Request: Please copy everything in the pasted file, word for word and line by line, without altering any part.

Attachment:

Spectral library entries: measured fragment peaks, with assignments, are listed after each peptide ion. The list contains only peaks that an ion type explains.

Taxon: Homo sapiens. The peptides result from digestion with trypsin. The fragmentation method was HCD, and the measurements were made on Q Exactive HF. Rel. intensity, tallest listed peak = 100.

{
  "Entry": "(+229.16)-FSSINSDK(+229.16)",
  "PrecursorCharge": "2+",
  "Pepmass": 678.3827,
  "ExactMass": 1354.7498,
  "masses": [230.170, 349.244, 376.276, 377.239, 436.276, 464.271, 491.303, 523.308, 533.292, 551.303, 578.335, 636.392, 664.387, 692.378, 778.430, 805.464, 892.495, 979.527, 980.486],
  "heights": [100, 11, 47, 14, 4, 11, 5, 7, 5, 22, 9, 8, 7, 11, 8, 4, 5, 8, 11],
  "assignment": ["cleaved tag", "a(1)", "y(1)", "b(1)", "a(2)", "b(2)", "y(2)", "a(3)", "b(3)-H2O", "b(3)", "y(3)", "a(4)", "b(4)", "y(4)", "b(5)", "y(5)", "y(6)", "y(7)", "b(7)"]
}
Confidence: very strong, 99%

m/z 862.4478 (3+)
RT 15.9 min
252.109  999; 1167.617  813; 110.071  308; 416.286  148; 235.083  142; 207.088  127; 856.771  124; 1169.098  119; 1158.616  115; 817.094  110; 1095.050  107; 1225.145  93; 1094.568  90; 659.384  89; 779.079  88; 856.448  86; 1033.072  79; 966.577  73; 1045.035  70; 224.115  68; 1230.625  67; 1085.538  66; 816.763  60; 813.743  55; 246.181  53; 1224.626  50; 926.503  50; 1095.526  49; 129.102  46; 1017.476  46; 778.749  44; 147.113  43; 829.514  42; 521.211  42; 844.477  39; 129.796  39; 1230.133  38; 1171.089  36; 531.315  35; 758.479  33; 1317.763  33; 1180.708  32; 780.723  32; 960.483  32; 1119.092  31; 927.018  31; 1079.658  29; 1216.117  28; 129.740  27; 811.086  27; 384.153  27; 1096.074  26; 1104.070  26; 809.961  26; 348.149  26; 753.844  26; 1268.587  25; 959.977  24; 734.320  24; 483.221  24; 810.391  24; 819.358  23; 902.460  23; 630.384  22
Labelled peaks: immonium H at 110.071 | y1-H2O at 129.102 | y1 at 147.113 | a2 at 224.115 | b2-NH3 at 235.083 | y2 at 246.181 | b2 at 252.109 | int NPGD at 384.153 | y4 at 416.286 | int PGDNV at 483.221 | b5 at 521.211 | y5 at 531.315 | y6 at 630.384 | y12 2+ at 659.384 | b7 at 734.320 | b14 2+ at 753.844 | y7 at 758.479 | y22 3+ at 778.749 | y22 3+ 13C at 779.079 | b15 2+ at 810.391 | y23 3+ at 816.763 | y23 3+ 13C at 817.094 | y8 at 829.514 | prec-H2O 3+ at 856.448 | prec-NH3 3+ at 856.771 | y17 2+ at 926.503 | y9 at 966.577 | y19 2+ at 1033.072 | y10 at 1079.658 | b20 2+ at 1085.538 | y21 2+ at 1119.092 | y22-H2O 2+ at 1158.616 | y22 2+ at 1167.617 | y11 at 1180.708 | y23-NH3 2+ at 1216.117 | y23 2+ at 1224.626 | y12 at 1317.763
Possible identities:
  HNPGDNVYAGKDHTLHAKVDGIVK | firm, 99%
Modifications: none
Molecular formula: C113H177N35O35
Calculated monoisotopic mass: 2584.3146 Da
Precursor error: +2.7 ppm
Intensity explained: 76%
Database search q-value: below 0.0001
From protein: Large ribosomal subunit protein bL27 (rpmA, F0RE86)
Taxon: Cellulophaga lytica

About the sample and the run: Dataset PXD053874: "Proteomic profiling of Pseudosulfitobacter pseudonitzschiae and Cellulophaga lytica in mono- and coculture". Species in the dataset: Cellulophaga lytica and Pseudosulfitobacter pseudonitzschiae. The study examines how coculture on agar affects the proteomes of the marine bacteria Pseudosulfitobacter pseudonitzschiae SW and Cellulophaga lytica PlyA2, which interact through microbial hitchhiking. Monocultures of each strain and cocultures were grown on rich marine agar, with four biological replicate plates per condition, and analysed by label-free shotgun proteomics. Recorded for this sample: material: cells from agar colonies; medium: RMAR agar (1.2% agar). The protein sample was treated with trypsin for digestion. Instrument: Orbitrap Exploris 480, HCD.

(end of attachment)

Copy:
Spectral library entries: measured fragment peaks, with assignments, are listed after each peptide ion. The list contains only peaks that an ion type explains.

Taxon: Homo sapiens. The peptides result from digestion with trypsin. The fragmentation method was HCD, and the measurements were made on Q Exactive HF. Rel. intensity, tallest listed peak = 100.

{
  "Entry": "(+229.16)-FSSINSDK(+229.16)",
  "PrecursorCharge": "2+",
  "Pepmass": 678.3827,
  "ExactMass": 1354.7498,
  "masses": [230.170, 349.244, 376.276, 377.239, 436.276, 464.271, 491.303, 523.308, 533.292, 551.303, 578.335, 636.392, 664.387, 692.378, 778.430, 805.464, 892.495, 979.527, 980.486],
  "heights": [100, 11, 47, 14, 4, 11, 5, 7, 5, 22, 9, 8, 7, 11, 8, 4, 5, 8, 11],
  "assignment": ["cleaved tag", "a(1)", "y(1)", "b(1)", "a(2)", "b(2)", "y(2)", "a(3)", "b(3)-H2O", "b(3)", "y(3)", "a(4)", "b(4)", "y(4)", "b(5)", "y(5)", "y(6)", "y(7)", "b(7)"]
}
Confidence: very strong, 99%

m/z 862.4478 (3+)
RT 15.9 min
252.109  999; 1167.617  813; 110.071  308; 416.286  148; 235.083  142; 207.088  127; 856.771  124; 1169.098  119; 1158.616  115; 817.094  110; 1095.050  107; 1225.145  93; 1094.568  90; 659.384  89; 779.079  88; 856.448  86; 1033.072  79; 966.577  73; 1045.035  70; 224.115  68; 1230.625  67; 1085.538  66; 816.763  60; 813.743  55; 246.181  53; 1224.626  50; 926.503  50; 1095.526  49; 129.102  46; 1017.476  46; 778.749  44; 147.113  43; 829.514  42; 521.211  42; 844.477  39; 129.796  39; 1230.133  38; 1171.089  36; 531.315  35; 758.479  33; 1317.763  33; 1180.708  32; 780.723  32; 960.483  32; 1119.092  31; 927.018  31; 1079.658  29; 1216.117  28; 129.740  27; 811.086  27; 384.153  27; 1096.074  26; 1104.070  26; 809.961  26; 348.149  26; 753.844  26; 1268.587  25; 959.977  24; 734.320  24; 483.221  24; 810.391  24; 819.358  23; 902.460  23; 630.384  22
Labelled peaks: immonium H at 110.071 | y1-H2O at 129.102 | y1 at 147.113 | a2 at 224.115 | b2-NH3 at 235.083 | y2 at 246.181 | b2 at 252.109 | int NPGD at 384.153 | y4 at 416.286 | int PGDNV at 483.221 | b5 at 521.211 | y5 at 531.315 | y6 at 630.384 | y12 2+ at 659.384 | b7 at 734.320 | b14 2+ at 753.844 | y7 at 758.479 | y22 3+ at 778.749 | y22 3+ 13C at 779.079 | b15 2+ at 810.391 | y23 3+ at 816.763 | y23 3+ 13C at 817.094 | y8 at 829.514 | prec-H2O 3+ at 856.448 | prec-NH3 3+ at 856.771 | y17 2+ at 926.503 | y9 at 966.577 | y19 2+ at 1033.072 | y10 at 1079.658 | b20 2+ at 1085.538 | y21 2+ at 1119.092 | y22-H2O 2+ at 1158.616 | y22 2+ at 1167.617 | y11 at 1180.708 | y23-NH3 2+ at 1216.117 | y23 2+ at 1224.626 | y12 at 1317.763
Possible identities:
  HNPGDNVYAGKDHTLHAKVDGIVK | firm, 99%
Modifications: none
Molecular formula: C113H177N35O35
Calculated monoisotopic mass: 2584.3146 Da
Precursor error: +2.7 ppm
Intensity explained: 76%
Database search q-value: below 0.0001
From protein: Large ribosomal subunit protein bL27 (rpmA, F0RE86)
Taxon: Cellulophaga lytica

About the sample and the run: Dataset PXD053874: "Proteomic profiling of Pseudosulfitobacter pseudonitzschiae and Cellulophaga lytica in mono- and coculture". Species in the dataset: Cellulophaga lytica and Pseudosulfitobacter pseudonitzschiae. The study examines how coculture on agar affects the proteomes of the marine bacteria Pseudosulfitobacter pseudonitzschiae SW and Cellulophaga lytica PlyA2, which interact through microbial hitchhiking. Monocultures of each strain and cocultures were grown on rich marine agar, with four biological replicate plates per condition, and analysed by label-free shotgun proteomics. Recorded for this sample: material: cells from agar colonies; medium: RMAR agar (1.2% agar). The protein sample was treated with trypsin for digestion. Instrument: Orbitrap Exploris 480, HCD.